Back on Jan 11 (which seems about a decade ago), I posted still photos from the then-forthcoming movie Clash of the Titans and suggested how those images could represent different kinds of extreme metal bands. You can see that here. The movie is now out, and seems to be drawing hoards of viewers. I haven’t seen it yet, though I intend to — despite a review I read by the always wicked Anthony Lane in the April 12 issue of that famous metal zine, The New Yorker. It’s just too funny not to share a few excerpts:
There is an awful lot of clashing in “Clash of the Titans,” but no Titans. A pity, for the real Titans were early-model deities, born of Uranus and Gaea; she, peeved by her husband, took the unusual step of forging what one ancient text describes as “a saw-toothed scimitar,” with which her son Cronos then “harvested his father’s genitals.” All of which would have made the perfect Lars von Trier film.
Instead, we have to be content with late-period gods and monsters, plus efficient head removal and the odd winged horse, but not a single act of castration. How do these people hope to earn our respect?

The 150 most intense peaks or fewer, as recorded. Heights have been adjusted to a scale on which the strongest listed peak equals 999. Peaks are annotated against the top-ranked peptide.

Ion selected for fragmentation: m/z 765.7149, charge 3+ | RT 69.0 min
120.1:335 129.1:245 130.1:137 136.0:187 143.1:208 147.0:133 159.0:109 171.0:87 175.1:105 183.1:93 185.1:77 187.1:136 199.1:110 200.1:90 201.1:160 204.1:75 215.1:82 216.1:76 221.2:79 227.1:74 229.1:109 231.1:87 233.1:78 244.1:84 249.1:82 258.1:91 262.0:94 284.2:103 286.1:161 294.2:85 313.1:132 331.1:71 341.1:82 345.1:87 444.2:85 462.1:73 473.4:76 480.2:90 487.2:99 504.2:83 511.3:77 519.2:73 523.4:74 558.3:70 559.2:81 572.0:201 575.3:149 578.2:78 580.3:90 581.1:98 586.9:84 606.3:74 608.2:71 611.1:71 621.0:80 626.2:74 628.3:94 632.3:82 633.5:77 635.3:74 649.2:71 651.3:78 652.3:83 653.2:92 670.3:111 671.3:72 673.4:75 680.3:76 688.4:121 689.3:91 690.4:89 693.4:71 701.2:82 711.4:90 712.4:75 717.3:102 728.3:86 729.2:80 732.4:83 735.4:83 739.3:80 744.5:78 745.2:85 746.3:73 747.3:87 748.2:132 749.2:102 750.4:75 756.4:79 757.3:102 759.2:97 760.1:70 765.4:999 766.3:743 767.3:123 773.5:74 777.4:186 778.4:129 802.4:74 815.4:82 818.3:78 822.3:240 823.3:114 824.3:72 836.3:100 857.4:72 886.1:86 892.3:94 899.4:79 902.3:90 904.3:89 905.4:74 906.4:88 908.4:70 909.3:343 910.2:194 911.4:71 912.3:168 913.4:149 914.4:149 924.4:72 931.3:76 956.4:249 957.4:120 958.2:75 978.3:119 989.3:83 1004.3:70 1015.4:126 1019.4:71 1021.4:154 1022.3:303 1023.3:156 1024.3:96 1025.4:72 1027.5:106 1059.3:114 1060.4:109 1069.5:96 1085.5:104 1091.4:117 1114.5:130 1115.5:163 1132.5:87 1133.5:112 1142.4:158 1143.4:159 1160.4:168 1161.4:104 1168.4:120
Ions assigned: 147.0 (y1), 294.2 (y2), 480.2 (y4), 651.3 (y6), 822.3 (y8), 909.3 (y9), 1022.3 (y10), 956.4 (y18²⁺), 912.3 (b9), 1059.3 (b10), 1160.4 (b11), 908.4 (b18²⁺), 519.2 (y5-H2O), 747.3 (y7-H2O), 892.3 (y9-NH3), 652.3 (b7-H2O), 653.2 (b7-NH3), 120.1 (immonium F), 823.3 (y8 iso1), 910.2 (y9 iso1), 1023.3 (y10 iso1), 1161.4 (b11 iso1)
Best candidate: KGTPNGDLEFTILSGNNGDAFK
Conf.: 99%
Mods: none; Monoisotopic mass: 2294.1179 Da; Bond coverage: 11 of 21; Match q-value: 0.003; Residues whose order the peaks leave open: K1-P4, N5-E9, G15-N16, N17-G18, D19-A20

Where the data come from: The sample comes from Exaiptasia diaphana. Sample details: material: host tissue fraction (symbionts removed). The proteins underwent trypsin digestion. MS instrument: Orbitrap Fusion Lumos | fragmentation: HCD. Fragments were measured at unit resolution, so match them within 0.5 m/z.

(more after the jump . . .)
More from Anthony Lane’s review:
Louis Leterrier’s film stars Sam Worthington, but you will have guessed that already. These days, no major production is allowed to embark without him. He is the strapping Australian lad who, without warning, has found himself cast as a cyborg, in “Terminator Salvation,” as a would-be alien, in “Avatar,” and now as the demigod Perseus, in “Clash of the Titans,” while retaining the look of someone who cheerfully expects to be returning to a steady job on a building site. Sometime, if his luck holds, he could actually play a purebred human being and stay that way till the end of the movie; for now, though, he must be content with fifty per cent.
As a man, Perseus can march up hills and down into the mouth of hell with warrior friends like Draco (Mads Mikkelsen), who teaches him swordsmanship—“Stay focussed,” he says, in a phrase that scholars have long sought, yet never found, in the pages of the Iliad. Where is the fun, by contrast, in the lives of those who dwell on Mt. Olympus? They stand around on individual floating platforms like bored, middle-aged sunseekers waiting to do pool aerobics.
Danny Huston, in the role of Poseidon, gets about a line and a half of dialogue and then drops out of the movie, while [Liam] Neeson, as team leader [Zeus], comes wrapped in so much aluminum foil that, if I were an attendant mortal, I wouldn’t quite know whether to worship him or take him out every hour and baste him.
There’s more in this vein, and you can go here to read all of it.
But I’m gonna see the movie anyway. As a rule, I never let middling reviews stop me from seeing movies with giant scorpions, winged horses, krakens, people being turned to stone, and characters and creatures that remind me of metal bands.
Have you seen the movie? What did you think?